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News for Architecture and Design Professionals

Five Ways Social Distancing Signage Is Not Accessible – And How to Fix Them

June 5, 2020
Source: Greater Greater Washington

[Note: This article includes pictures and graphic images as examples that have been removed from this post. See the News Source link below to view them. The written captions are included below.]

[Caption:] Social distancing signage at a bustop in Baltimore by Elvert Barnes licensed under Creative Commons.

Signage during our current age of social distancing is critical in informing us when to wear a mask, how close to convene, and where to go. Many signs, however, are not very good at effectively communicating their message to their audience - especially if that audience happens to have a disability.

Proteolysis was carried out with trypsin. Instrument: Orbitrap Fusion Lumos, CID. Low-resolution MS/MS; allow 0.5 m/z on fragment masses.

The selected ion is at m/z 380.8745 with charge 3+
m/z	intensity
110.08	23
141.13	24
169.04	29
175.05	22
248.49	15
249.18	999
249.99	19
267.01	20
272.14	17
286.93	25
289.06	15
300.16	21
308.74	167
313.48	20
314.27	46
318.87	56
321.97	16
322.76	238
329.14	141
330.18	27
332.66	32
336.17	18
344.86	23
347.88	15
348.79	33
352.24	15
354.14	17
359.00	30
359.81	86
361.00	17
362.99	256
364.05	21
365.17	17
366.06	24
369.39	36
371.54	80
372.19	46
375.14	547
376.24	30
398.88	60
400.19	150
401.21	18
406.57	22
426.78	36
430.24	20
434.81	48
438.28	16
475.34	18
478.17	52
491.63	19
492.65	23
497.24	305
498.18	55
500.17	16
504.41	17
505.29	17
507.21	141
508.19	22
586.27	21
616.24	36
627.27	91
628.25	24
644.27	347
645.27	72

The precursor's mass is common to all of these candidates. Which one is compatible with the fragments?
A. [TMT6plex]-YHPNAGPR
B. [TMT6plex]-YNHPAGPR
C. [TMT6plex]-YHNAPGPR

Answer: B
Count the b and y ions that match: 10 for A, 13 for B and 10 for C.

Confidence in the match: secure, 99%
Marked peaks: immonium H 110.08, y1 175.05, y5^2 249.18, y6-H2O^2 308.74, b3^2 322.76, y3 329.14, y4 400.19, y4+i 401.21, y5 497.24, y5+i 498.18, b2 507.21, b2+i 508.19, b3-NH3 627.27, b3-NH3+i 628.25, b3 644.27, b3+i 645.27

Here are a few examples of signs that are not making the cut, and some ways to make them better.

Signs of the times

Most people, like myself, have spent a lot of time thinking about washing their hands and face masks in this pandemic. I have also been, however, obsessed with signs. As different notices have popped up in the supermarket reminding people to wear masks, wash their hands, and stay six feet apart, and as we are told everywhere to be careful, I find myself tracking which signs are good, and which signs are not. Most, sadly, are not very good at communicating what they want their audience to do.

I spent several years making sure communication laws were enforced in New York government, so that information on health and safety regulations for businesses and workers were usable by all. I learned very quickly what makes good informational communications that are perceivable and readable.